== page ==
ST. PETERSBURG — The YMCA is taking over a popular child literacy program run for years through the financially troubled Sanderlin Neighborhood Family Center in Midtown.
The non-profit will turn to a familiar face to lead the effort: Donna Welch, the wife of Pinellas County Commissioner Ken Welch who was sacked two weeks ago after a decade overseeing the program at Sanderlin.
Juvenile Welfare Board of Pinellas County members voted unanimously on Thursday to make the change, which will take place in two weeks. An attorney for Donna Welch confirmed she has been offered a contract to run the faith-based literacy program.
"We did need to move or do something differently with the faith-based literacy center," said Dr. Marcie Biddleman, CEO of the Juvenile Welfare Board, which provides some of the Sanderlin Center's funding with tax dollars. "We have children involved. It's their summer programs."
Donna Welch was one of three top employees accused in June of accepting payouts for unused vacation pay that were not approved by Sanderlin's board of trustees. The other employees, executive director Lounell Britt and operations chief Delphina Davis, stepped down earlier in the month.
But a subsequent investigation into the vacation payouts found no wrongdoing by Welch. She told a pair of Sanderlin trustees who reviewed the matter that she did not request the money and sought to return it afterward.
The Sanderlin board voted to fire her anyway last month after she served a two-week unpaid suspension, a decision Welch's attorney, Shirin Vesely, said was politically motivated.
The Juvenile Welfare Board was already looking into financial problems at Sanderlin, which offers a variety of education-, health- and job-related programs. The center was facing bills of $30,000 to $40,000 that it was having trouble paying, and the vacation payout was adding to its financial difficulties.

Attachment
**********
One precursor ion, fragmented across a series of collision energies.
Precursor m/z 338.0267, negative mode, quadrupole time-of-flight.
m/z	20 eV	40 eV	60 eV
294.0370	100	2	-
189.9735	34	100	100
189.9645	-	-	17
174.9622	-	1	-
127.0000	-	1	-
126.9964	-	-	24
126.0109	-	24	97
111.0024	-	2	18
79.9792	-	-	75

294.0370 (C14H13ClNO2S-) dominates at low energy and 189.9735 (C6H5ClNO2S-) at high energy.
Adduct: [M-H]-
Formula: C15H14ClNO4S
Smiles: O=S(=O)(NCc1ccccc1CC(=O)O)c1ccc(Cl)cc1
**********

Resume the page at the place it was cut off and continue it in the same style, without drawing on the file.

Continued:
The literacy program serves 265 kids at eight churches. The YMCA of Greater St. Petersburg will simply take over administration. Sanderlin employees who worked in the program will need to reapply for their jobs, but likely will be rehired providing they pass background checks, Biddleman said.
Several people addressed the Welfare Board on Thursday, some vouching for Welch, others saying the process was moving too swiftly.
The Rev. Clarence Williams expressed dissatisfaction that Welch has been without pay since the Sanderlin board voted to terminate her.
"Any process that does not protect and create a spirit of confidence and trust within this organization is destined to fail," he said. "If Donna Welch didn't do anything, I think the world ought to stand and say we're standing with her."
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Cassia Evans, a parent of a child in the literacy program, compared Welch to the diver killed attempting to rescue the team of 12 boys trapped in a cave in Thailand.
"Your faces don't look familiar because you didn't come into the 'hood," she told the board. "My child is alive today because of Donna Welch. She went beyond and above to help my child and help me be a better parent."
Under terms of the vote, the YMCA will receive $120,000 to run the literacy program through the end of the fiscal year, Sept. 30.